Paracelsus’ followers stripped his ideas of some of their more mystical features, but retained a key concept, also directly involved in fermentation and digestion: the archaeus. This was not exactly Aristotle’s pneuma, but rather a principle of life that connects the earthly to the astral planes in a kind of sympathetic magic, which explains why the medical powers of plants derive not within themselves, but through the energy they draw from the planets, through sympathy, resonating through this archaeus. It is what causes metals to transmute and gives life to plants. Jan Baptista van Helmont, Paracelsus’ most important follower, associated the archaeus specifically with chemical reactions in the body as well. It is the force that, among others, causes our stomach to break down matter into nutrients that our bodies can use.

Van Helmont further speculated that this process, which he called fermentation, was much like what happens to wine when it is refined from must to alcohol and when fermented foods become sour. The same process happens in the stomach as the archaeus generates acid that breaks down food. That is, this was an entirely new model of digestion, based on acid ferments. From the 1662 Oriatrike, after soundly criticizing Galen, he stated that, “[w]ithout controversie, it belongs to meats and drinks, together, and in like manner, to be dissolved into a Cream, plainly transparent in the hollow of the Stomach. I add, that that is done by vertue of the first Ferment, manifestly soure or sharp, and borrowed of the Spleen: for I have found as many suitable Ferments, as there are in us, digestions” (206). By digestions he means further and further refinement of foods in various parts of the body, starting in the stomach and ending in every part of the body, with blood in the heart and spirits in the brain.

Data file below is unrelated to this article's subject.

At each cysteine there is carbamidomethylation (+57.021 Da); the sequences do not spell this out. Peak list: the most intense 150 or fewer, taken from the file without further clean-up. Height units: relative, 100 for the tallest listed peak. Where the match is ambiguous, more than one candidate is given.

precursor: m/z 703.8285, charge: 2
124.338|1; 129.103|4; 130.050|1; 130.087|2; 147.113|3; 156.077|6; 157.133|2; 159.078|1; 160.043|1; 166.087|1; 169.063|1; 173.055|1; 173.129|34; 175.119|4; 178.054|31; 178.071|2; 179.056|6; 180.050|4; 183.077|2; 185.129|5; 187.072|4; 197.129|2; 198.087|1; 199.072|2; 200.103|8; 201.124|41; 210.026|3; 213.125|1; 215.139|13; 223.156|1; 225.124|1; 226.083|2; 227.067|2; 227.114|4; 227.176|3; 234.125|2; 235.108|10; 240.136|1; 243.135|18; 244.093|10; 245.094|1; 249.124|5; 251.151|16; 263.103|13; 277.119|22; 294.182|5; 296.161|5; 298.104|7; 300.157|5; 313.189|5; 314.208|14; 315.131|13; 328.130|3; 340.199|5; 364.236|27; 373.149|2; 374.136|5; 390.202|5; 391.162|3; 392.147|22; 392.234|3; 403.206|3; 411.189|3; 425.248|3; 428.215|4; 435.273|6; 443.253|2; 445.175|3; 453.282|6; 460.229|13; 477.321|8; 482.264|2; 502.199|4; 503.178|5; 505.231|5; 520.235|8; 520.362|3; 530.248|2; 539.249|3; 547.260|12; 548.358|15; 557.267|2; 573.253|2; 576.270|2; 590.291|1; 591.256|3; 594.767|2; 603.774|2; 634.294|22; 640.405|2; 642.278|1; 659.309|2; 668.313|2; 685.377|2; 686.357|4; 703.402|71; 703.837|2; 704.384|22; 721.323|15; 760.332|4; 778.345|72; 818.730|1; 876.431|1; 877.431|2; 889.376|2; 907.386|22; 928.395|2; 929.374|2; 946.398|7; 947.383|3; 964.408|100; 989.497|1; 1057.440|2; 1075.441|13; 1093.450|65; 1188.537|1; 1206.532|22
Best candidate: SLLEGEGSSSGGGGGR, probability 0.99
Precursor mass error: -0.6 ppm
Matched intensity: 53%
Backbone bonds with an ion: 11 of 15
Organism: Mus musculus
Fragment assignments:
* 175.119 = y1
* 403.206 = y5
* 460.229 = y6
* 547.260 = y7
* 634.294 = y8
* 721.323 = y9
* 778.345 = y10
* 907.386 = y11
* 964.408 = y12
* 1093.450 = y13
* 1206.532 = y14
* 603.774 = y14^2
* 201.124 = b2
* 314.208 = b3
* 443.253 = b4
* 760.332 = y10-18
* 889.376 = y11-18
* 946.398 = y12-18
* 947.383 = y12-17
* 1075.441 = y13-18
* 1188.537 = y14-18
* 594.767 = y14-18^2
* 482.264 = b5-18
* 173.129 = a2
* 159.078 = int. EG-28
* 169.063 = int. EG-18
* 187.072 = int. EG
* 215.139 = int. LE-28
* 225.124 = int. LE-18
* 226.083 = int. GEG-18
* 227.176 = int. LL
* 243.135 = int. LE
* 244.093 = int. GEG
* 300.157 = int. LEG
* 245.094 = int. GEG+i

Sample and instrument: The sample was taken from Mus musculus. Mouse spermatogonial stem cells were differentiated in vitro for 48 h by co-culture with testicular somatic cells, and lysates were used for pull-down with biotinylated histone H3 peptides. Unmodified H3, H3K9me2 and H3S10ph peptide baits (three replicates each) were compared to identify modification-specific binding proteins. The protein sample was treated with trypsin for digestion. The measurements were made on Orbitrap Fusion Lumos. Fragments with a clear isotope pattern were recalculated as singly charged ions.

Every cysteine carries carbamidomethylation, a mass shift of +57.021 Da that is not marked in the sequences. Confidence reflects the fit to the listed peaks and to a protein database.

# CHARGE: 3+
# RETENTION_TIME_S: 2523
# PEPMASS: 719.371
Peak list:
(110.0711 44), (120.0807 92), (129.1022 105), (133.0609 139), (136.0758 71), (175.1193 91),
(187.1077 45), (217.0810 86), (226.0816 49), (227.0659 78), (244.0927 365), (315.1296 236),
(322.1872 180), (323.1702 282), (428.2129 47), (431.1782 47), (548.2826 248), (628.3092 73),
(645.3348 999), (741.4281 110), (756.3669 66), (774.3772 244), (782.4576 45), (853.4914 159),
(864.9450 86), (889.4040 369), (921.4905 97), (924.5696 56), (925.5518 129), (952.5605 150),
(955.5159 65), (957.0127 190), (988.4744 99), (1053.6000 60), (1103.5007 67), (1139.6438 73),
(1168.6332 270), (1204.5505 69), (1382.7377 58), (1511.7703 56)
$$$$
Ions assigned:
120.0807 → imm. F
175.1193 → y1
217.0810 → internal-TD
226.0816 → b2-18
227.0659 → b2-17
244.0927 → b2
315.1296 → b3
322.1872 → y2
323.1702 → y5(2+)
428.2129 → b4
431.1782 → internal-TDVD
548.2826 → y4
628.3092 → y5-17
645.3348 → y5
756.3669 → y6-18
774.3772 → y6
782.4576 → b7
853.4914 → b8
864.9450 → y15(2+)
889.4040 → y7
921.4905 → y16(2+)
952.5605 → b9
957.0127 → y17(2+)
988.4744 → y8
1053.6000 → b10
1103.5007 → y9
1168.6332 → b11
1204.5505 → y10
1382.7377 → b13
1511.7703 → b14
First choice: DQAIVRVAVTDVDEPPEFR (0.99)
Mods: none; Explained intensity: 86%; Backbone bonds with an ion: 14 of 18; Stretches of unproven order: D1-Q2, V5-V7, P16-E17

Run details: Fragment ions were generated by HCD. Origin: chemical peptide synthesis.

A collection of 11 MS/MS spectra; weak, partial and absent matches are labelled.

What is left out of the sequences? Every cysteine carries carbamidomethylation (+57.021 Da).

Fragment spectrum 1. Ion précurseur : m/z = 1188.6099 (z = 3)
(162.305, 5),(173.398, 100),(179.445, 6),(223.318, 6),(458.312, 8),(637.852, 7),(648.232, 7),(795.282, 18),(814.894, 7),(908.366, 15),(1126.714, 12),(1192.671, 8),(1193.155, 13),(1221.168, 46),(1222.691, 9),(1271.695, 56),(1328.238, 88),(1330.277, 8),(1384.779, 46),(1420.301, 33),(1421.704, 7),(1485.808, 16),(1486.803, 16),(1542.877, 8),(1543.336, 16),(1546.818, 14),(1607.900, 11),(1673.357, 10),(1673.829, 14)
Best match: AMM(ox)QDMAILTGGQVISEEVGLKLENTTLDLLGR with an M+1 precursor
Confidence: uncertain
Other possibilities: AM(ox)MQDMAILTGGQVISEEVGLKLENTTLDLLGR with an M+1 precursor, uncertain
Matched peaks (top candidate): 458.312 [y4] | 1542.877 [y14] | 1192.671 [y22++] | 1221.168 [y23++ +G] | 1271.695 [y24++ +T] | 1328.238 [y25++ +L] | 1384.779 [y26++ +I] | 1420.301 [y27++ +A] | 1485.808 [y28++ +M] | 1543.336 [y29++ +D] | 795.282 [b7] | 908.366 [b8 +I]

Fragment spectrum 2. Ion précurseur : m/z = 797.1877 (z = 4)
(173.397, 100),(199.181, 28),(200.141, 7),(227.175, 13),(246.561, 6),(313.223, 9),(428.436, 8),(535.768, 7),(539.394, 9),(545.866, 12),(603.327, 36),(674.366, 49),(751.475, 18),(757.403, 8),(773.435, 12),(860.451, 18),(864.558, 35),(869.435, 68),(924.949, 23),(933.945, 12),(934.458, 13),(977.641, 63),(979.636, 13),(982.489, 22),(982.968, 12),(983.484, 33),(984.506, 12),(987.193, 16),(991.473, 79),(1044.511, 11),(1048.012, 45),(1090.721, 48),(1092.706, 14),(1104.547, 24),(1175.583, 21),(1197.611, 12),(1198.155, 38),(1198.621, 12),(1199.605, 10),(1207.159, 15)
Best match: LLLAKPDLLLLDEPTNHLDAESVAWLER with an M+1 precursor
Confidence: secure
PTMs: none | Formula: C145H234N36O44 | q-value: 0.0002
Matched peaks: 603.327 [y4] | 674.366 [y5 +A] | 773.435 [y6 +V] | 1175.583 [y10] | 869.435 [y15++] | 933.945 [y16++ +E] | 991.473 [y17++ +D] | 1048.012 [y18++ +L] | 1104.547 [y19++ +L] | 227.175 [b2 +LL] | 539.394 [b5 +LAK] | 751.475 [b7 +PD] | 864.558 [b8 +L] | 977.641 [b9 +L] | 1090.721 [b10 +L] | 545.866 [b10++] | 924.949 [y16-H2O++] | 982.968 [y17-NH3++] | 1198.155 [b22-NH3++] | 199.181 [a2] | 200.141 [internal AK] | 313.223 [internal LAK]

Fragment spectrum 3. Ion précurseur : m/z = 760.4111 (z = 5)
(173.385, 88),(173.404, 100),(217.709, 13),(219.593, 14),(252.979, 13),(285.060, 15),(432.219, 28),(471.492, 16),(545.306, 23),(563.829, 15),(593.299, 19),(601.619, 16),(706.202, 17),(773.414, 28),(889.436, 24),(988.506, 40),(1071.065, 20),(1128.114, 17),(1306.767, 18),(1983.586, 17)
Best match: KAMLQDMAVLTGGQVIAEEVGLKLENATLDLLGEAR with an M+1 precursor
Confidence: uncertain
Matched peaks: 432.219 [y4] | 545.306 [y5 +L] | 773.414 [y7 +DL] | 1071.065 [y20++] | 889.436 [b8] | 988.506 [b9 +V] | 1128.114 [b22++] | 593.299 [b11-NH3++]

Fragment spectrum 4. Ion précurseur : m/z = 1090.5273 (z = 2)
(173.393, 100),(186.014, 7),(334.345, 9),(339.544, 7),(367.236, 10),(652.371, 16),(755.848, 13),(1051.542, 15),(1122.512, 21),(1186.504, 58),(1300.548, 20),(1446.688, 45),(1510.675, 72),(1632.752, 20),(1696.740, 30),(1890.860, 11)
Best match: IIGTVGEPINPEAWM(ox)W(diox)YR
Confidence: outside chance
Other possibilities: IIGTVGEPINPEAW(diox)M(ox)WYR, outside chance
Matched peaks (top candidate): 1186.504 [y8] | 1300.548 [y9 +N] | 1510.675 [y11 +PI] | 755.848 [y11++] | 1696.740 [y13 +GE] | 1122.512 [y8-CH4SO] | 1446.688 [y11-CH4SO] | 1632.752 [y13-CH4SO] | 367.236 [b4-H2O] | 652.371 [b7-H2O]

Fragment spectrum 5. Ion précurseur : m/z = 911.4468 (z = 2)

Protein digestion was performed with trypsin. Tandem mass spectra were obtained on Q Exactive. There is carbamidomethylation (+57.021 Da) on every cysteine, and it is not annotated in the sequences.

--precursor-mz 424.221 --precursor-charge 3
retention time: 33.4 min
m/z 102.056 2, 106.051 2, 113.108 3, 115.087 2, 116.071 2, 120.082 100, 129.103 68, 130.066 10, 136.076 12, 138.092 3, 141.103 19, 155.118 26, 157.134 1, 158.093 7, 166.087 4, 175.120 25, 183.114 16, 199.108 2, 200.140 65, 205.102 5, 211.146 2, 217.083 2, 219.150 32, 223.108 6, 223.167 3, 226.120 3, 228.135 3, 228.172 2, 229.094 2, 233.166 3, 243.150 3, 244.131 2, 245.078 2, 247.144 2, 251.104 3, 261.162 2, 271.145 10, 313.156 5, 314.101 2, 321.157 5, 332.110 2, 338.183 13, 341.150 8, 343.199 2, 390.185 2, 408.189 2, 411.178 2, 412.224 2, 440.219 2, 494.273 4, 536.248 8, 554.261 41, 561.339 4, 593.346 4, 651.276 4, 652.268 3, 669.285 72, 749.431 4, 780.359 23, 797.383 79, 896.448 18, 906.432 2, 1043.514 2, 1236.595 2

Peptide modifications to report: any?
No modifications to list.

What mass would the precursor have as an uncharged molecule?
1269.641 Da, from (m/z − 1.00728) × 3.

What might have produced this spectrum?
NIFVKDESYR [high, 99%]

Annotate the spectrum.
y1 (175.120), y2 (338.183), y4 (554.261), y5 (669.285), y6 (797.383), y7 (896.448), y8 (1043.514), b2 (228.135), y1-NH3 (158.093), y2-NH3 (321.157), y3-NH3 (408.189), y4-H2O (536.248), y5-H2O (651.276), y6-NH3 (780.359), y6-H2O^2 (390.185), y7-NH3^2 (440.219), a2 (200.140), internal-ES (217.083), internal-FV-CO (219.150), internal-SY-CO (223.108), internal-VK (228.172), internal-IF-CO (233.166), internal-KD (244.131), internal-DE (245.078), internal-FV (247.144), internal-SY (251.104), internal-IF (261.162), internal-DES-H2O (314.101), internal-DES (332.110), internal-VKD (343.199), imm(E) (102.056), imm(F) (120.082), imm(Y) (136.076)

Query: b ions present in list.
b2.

These scientists were not merely theorizing here either: they made observations and ran experiments and actually knew that the stomach contains acid rather than heat or grinding mechanisms. It appears to me this theory is also in some way based on observations of bacterial action outside the body: the lowering of pH that occurs on lactobacillic fermentation, the refinement that occurs when yeast breaks down sugars into alcohol, and the corruption and decay that occurs when living matter rots, generates its own heat, and, in some cases gives, rise spontaneously to life forms, again flies and snails. The archaeus was, therefore, a kind of seed, he called it aura vitalis seminum, vitae directrix, or the force of the vital seed, director of life.

Van Helmont was also intensely interested in the aerial substances that are the biproducts of fermentation, and he actually coined the term gas in the modern sense. He was of course examining carbon dioxide that is given off as microbes digest plants, which he called gas sylvester, whether it came from burning wood or fermenting grapes or rotting vegetables.